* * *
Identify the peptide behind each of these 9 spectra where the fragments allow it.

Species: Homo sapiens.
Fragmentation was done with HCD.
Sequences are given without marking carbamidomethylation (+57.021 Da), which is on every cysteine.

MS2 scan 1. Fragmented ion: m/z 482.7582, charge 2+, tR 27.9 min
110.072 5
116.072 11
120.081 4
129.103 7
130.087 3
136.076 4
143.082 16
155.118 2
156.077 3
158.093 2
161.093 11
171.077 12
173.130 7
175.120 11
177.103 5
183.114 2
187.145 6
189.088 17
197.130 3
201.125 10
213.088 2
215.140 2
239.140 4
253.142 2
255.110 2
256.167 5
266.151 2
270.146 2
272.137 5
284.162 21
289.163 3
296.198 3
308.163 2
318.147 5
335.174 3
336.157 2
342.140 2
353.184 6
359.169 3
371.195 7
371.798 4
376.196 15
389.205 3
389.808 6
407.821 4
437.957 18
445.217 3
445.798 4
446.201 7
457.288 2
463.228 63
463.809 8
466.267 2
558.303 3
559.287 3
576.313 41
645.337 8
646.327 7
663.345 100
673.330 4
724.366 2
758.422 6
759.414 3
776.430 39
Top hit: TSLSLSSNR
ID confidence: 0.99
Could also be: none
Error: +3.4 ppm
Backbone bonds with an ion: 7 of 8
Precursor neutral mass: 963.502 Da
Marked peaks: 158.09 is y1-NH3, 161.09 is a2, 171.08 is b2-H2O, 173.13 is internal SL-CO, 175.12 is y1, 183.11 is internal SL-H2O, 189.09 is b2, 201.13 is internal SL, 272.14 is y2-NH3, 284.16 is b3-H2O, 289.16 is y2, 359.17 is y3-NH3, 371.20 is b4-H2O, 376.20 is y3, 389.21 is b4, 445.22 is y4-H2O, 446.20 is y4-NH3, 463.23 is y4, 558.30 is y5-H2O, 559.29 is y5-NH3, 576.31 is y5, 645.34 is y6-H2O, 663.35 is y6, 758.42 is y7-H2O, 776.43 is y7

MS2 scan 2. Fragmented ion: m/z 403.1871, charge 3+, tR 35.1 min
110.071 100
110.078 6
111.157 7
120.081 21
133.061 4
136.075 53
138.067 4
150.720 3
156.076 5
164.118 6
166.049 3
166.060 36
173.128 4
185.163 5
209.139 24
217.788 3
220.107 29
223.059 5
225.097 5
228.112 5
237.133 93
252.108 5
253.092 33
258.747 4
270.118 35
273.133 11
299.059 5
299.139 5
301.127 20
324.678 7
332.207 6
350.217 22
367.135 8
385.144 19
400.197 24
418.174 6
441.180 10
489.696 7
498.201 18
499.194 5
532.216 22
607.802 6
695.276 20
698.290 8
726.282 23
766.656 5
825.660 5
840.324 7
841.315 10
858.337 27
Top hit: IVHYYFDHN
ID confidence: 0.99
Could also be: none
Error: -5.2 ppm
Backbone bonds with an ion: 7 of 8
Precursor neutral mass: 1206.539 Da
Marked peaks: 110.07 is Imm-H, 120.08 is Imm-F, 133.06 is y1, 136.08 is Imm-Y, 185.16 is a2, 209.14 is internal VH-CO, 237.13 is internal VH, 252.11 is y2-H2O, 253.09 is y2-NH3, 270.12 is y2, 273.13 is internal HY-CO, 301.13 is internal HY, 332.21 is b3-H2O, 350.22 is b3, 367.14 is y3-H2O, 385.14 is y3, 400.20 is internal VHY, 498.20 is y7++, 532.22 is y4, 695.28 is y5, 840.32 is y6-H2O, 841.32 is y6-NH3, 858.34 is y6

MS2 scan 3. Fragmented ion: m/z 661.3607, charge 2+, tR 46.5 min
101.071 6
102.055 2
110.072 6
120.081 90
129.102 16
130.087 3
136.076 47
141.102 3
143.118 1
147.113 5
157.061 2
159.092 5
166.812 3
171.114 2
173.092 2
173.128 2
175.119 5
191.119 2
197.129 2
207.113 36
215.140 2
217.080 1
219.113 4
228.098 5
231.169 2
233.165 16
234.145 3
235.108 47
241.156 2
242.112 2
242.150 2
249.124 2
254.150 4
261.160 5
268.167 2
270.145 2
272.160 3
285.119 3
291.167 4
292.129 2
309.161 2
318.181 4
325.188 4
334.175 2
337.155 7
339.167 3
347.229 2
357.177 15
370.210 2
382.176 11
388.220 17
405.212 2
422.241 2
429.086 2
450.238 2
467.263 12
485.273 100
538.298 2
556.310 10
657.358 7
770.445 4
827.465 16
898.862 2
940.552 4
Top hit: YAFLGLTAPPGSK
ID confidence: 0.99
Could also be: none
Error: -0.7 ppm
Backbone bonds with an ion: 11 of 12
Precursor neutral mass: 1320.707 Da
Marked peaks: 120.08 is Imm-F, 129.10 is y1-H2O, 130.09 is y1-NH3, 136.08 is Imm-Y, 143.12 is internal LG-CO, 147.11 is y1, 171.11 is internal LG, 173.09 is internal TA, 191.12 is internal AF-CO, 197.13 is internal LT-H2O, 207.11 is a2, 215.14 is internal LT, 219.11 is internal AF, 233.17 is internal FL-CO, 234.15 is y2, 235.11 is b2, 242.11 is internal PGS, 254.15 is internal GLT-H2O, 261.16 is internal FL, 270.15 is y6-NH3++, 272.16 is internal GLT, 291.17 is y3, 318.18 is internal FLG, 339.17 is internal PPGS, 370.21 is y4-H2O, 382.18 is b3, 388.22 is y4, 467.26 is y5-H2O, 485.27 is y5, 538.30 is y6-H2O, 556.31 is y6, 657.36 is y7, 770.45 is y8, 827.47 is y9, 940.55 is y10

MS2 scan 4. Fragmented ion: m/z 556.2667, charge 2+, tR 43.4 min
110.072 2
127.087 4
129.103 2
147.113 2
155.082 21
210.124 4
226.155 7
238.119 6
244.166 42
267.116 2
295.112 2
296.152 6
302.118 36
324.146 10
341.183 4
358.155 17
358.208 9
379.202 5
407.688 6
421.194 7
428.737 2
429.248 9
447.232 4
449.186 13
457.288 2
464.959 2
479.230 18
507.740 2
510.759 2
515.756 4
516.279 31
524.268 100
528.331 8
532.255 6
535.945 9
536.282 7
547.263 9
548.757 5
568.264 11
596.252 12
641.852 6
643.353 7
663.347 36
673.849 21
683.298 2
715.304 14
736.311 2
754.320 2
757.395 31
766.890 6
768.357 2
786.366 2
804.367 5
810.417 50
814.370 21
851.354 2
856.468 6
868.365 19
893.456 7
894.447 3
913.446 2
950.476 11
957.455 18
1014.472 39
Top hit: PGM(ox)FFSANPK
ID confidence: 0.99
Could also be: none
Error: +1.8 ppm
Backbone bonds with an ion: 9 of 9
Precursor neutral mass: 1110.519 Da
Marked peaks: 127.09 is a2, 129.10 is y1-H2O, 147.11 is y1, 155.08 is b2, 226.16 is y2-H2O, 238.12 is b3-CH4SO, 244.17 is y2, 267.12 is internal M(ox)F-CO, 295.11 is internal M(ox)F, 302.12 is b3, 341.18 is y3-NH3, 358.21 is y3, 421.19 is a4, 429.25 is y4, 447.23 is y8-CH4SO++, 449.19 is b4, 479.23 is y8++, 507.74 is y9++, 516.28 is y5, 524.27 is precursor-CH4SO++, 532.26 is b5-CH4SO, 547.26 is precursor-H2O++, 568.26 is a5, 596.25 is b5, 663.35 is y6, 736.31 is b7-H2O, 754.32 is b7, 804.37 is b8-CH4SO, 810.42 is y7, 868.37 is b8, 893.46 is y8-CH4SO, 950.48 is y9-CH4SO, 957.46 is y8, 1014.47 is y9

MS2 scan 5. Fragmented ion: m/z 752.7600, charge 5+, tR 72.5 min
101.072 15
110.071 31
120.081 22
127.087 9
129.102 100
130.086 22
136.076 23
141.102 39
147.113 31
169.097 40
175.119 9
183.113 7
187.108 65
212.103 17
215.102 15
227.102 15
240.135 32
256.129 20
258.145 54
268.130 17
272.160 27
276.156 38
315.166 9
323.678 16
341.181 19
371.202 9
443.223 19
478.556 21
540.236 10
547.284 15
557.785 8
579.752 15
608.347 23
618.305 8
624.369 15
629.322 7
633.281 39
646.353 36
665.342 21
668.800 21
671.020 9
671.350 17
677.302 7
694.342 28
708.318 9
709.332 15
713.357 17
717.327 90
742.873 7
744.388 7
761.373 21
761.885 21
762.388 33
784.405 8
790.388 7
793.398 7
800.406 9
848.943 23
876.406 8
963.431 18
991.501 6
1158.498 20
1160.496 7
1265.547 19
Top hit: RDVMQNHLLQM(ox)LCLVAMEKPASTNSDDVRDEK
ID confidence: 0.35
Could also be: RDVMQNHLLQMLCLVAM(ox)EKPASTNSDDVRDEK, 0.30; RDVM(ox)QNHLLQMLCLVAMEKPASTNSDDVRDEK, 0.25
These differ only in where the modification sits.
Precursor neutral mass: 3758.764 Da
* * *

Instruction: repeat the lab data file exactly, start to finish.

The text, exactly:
Identify the peptide behind each of these 9 spectra where the fragments allow it.

Species: Homo sapiens.
Fragmentation was done with HCD.
Sequences are given without marking carbamidomethylation (+57.021 Da), which is on every cysteine.

MS2 scan 1. Fragmented ion: m/z 482.7582, charge 2+, tR 27.9 min
110.072 5
116.072 11
120.081 4
129.103 7
130.087 3
136.076 4
143.082 16
155.118 2
156.077 3
158.093 2
161.093 11
171.077 12
173.130 7
175.120 11
177.103 5
183.114 2
187.145 6
189.088 17
197.130 3
201.125 10
213.088 2
215.140 2
239.140 4
253.142 2
255.110 2
256.167 5
266.151 2
270.146 2
272.137 5
284.162 21
289.163 3
296.198 3
308.163 2
318.147 5
335.174 3
336.157 2
342.140 2
353.184 6
359.169 3
371.195 7
371.798 4
376.196 15
389.205 3
389.808 6
407.821 4
437.957 18
445.217 3
445.798 4
446.201 7
457.288 2
463.228 63
463.809 8
466.267 2
558.303 3
559.287 3
576.313 41
645.337 8
646.327 7
663.345 100
673.330 4
724.366 2
758.422 6
759.414 3
776.430 39
Top hit: TSLSLSSNR
ID confidence: 0.99
Could also be: none
Error: +3.4 ppm
Backbone bonds with an ion: 7 of 8
Precursor neutral mass: 963.502 Da
Marked peaks: 158.09 is y1-NH3, 161.09 is a2, 171.08 is b2-H2O, 173.13 is internal SL-CO, 175.12 is y1, 183.11 is internal SL-H2O, 189.09 is b2, 201.13 is internal SL, 272.14 is y2-NH3, 284.16 is b3-H2O, 289.16 is y2, 359.17 is y3-NH3, 371.20 is b4-H2O, 376.20 is y3, 389.21 is b4, 445.22 is y4-H2O, 446.20 is y4-NH3, 463.23 is y4, 558.30 is y5-H2O, 559.29 is y5-NH3, 576.31 is y5, 645.34 is y6-H2O, 663.35 is y6, 758.42 is y7-H2O, 776.43 is y7

MS2 scan 2. Fragmented ion: m/z 403.1871, charge 3+, tR 35.1 min
110.071 100
110.078 6
111.157 7
120.081 21
133.061 4
136.075 53
138.067 4
150.720 3
156.076 5
164.118 6
166.049 3
166.060 36
173.128 4
185.163 5
209.139 24
217.788 3
220.107 29
223.059 5
225.097 5
228.112 5
237.133 93
252.108 5
253.092 33
258.747 4
270.118 35
273.133 11
299.059 5
299.139 5
301.127 20
324.678 7
332.207 6
350.217 22
367.135 8
385.144 19
400.197 24
418.174 6
441.180 10
489.696 7
498.201 18
499.194 5
532.216 22
607.802 6
695.276 20
698.290 8
726.282 23
766.656 5
825.660 5
840.324 7
841.315 10
858.337 27
Top hit: IVHYYFDHN
ID confidence: 0.99
Could also be: none
Error: -5.2 ppm
Backbone bonds with an ion: 7 of 8
Precursor neutral mass: 1206.539 Da
Marked peaks: 110.07 is Imm-H, 120.08 is Imm-F, 133.06 is y1, 136.08 is Imm-Y, 185.16 is a2, 209.14 is internal VH-CO, 237.13 is internal VH, 252.11 is y2-H2O, 253.09 is y2-NH3, 270.12 is y2, 273.13 is internal HY-CO, 301.13 is internal HY, 332.21 is b3-H2O, 350.22 is b3, 367.14 is y3-H2O, 385.14 is y3, 400.20 is internal VHY, 498.20 is y7++, 532.22 is y4, 695.28 is y5, 840.32 is y6-H2O, 841.32 is y6-NH3, 858.34 is y6

MS2 scan 3. Fragmented ion: m/z 661.3607, charge 2+, tR 46.5 min
101.071 6
102.055 2
110.072 6
120.081 90
129.102 16
130.087 3
136.076 47
141.102 3
143.118 1
147.113 5
157.061 2
159.092 5
166.812 3
171.114 2
173.092 2
173.128 2
175.119 5
191.119 2
197.129 2
207.113 36
215.140 2
217.080 1
219.113 4
228.098 5
231.169 2
233.165 16
234.145 3
235.108 47
241.156 2
242.112 2
242.150 2
249.124 2
254.150 4
261.160 5
268.167 2
270.145 2
272.160 3
285.119 3
291.167 4
292.129 2
309.161 2
318.181 4
325.188 4
334.175 2
337.155 7
339.167 3
347.229 2
357.177 15
370.210 2
382.176 11
388.220 17
405.212 2
422.241 2
429.086 2
450.238 2
467.263 12
485.273 100
538.298 2
556.310 10
657.358 7
770.445 4
827.465 16
898.862 2
940.552 4
Top hit: YAFLGLTAPPGSK
ID confidence: 0.99
Could also be: none
Error: -0.7 ppm
Backbone bonds with an ion: 11 of 12
Precursor neutral mass: 1320.707 Da
Marked peaks: 120.08 is Imm-F, 129.10 is y1-H2O, 130.09 is y1-NH3, 136.08 is Imm-Y, 143.12 is internal LG-CO, 147.11 is y1, 171.11 is internal LG, 173.09 is internal TA, 191.12 is internal AF-CO, 197.13 is internal LT-H2O, 207.11 is a2, 215.14 is internal LT, 219.11 is internal AF, 233.17 is internal FL-CO, 234.15 is y2, 235.11 is b2, 242.11 is internal PGS, 254.15 is internal GLT-H2O, 261.16 is internal FL, 270.15 is y6-NH3++, 272.16 is internal GLT, 291.17 is y3, 318.18 is internal FLG, 339.17 is internal PPGS, 370.21 is y4-H2O, 382.18 is b3, 388.22 is y4, 467.26 is y5-H2O, 485.27 is y5, 538.30 is y6-H2O, 556.31 is y6, 657.36 is y7, 770.45 is y8, 827.47 is y9, 940.55 is y10

MS2 scan 4. Fragmented ion: m/z 556.2667, charge 2+, tR 43.4 min
110.072 2
127.087 4
129.103 2
147.113 2
155.082 21
210.124 4
226.155 7
238.119 6
244.166 42
267.116 2
295.112 2
296.152 6
302.118 36
324.146 10
341.183 4
358.155 17
358.208 9
379.202 5
407.688 6
421.194 7
428.737 2
429.248 9
447.232 4
449.186 13
457.288 2
464.959 2
479.230 18
507.740 2
510.759 2
515.756 4
516.279 31
524.268 100
528.331 8
532.255 6
535.945 9
536.282 7
547.263 9
548.757 5
568.264 11
596.252 12
641.852 6
643.353 7
663.347 36
673.849 21
683.298 2
715.304 14
736.311 2
754.320 2
757.395 31
766.890 6
768.357 2
786.366 2
804.367 5
810.417 50
814.370 21
851.354 2
856.468 6
868.365 19
893.456 7
894.447 3
913.446 2
950.476 11
957.455 18
1014.472 39
Top hit: PGM(ox)FFSANPK
ID confidence: 0.99
Could also be: none
Error: +1.8 ppm
Backbone bonds with an ion: 9 of 9
Precursor neutral mass: 1110.519 Da
Marked peaks: 127.09 is a2, 129.10 is y1-H2O, 147.11 is y1, 155.08 is b2, 226.16 is y2-H2O, 238.12 is b3-CH4SO, 244.17 is y2, 267.12 is internal M(ox)F-CO, 295.11 is internal M(ox)F, 302.12 is b3, 341.18 is y3-NH3, 358.21 is y3, 421.19 is a4, 429.25 is y4, 447.23 is y8-CH4SO++, 449.19 is b4, 479.23 is y8++, 507.74 is y9++, 516.28 is y5, 524.27 is precursor-CH4SO++, 532.26 is b5-CH4SO, 547.26 is precursor-H2O++, 568.26 is a5, 596.25 is b5, 663.35 is y6, 736.31 is b7-H2O, 754.32 is b7, 804.37 is b8-CH4SO, 810.42 is y7, 868.37 is b8, 893.46 is y8-CH4SO, 950.48 is y9-CH4SO, 957.46 is y8, 1014.47 is y9

MS2 scan 5. Fragmented ion: m/z 752.7600, charge 5+, tR 72.5 min
101.072 15
110.071 31
120.081 22
127.087 9
129.102 100
130.086 22
136.076 23
141.102 39
147.113 31
169.097 40
175.119 9
183.113 7
187.108 65
212.103 17
215.102 15
227.102 15
240.135 32
256.129 20
258.145 54
268.130 17
272.160 27
276.156 38
315.166 9
323.678 16
341.181 19
371.202 9
443.223 19
478.556 21
540.236 10
547.284 15
557.785 8
579.752 15
608.347 23
618.305 8
624.369 15
629.322 7
633.281 39
646.353 36
665.342 21
668.800 21
671.020 9
671.350 17
677.302 7
694.342 28
708.318 9
709.332 15
713.357 17
717.327 90
742.873 7
744.388 7
761.373 21
761.885 21
762.388 33
784.405 8
790.388 7
793.398 7
800.406 9
848.943 23
876.406 8
963.431 18
991.501 6
1158.498 20
1160.496 7
1265.547 19
Top hit: RDVMQNHLLQM(ox)LCLVAMEKPASTNSDDVRDEK
ID confidence: 0.35
Could also be: RDVMQNHLLQMLCLVAM(ox)EKPASTNSDDVRDEK, 0.30; RDVM(ox)QNHLLQMLCLVAMEKPASTNSDDVRDEK, 0.25
These differ only in where the modification sits.
Precursor neutral mass: 3758.764 Da